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By heaven, Hubert, I'm almost asham'd
To fay what good refpect I have of thee.

I am much bounden to your majesty.

King JOHN.

Good friend, thou haft no cause to say so yet,-
But thou fhalt have-and creep time ne'er so flow,
Yet it fhall come for me to do thee good.
I had a thing to fay-but, let it go :

The fun is in the heav'n, and the proud day,
Attended with the pleasures of the world,
Is all too wanton, and too full of gaudes,
To give me audience. If the midnight bell
Did with his iron tongue and brazen mouth
Sound one unto the drowsy race of night;
If this fame were a church-yard where we stand,
And thou poffeffed with a thousand wrongs;
Or if that furly spirit melancholy

Had bak'd thy blood, and made it heavy thick,
Which else runs trickling up and down the veins,

Making that idiot laughter keep men's eyes,

And ftrain their cheeks to idle merriment ;

(A paffion hateful to my purposes)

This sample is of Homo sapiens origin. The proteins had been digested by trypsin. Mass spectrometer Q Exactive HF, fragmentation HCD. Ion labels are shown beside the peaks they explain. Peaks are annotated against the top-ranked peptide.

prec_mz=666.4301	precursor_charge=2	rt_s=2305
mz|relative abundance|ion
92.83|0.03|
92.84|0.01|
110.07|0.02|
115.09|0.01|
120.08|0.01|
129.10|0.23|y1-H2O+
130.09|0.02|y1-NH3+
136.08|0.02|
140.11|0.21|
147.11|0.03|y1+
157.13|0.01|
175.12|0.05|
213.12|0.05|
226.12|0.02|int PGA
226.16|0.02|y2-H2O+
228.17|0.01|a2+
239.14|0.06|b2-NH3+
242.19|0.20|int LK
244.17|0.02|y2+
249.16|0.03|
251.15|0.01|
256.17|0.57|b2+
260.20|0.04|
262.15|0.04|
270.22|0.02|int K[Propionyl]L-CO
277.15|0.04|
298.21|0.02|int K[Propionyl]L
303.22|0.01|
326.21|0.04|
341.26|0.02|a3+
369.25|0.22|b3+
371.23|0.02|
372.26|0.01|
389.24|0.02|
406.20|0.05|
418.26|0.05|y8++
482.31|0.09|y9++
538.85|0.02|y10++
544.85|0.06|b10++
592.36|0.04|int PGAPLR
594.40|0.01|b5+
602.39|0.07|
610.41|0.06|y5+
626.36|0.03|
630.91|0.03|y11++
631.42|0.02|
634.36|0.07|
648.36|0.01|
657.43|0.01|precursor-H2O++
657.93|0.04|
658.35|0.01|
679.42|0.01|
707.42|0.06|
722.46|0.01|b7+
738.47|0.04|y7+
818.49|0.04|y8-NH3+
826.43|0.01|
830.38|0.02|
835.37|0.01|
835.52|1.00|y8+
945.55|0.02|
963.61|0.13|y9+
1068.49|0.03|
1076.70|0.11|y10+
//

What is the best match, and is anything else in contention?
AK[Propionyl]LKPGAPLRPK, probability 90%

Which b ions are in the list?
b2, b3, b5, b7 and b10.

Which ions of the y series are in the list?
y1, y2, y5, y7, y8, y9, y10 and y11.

Or if thou couldest see me without eyes,

Hear me without thine ears, and make reply


Without a tongue, ufing conceit alone,

Without eyes, ears, and harmful found of words;
Then, in despight of broad-ey'd watchful day,
I would into thy bofom pour my thoughts:
But ah, I will not-yet I love thee well;
And, by my troth, I think thou lov'st me well.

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The poet's eye, in a fine frenzy rolling,

Doth glance from heaven to earth, from earth to heav'n, And, as Imagination bodies forth

The forms of things unknown, the poet's pen

Turns them to fhape, and gives to airy nothing

A local habitation and a name.

Midfummer Night's Dream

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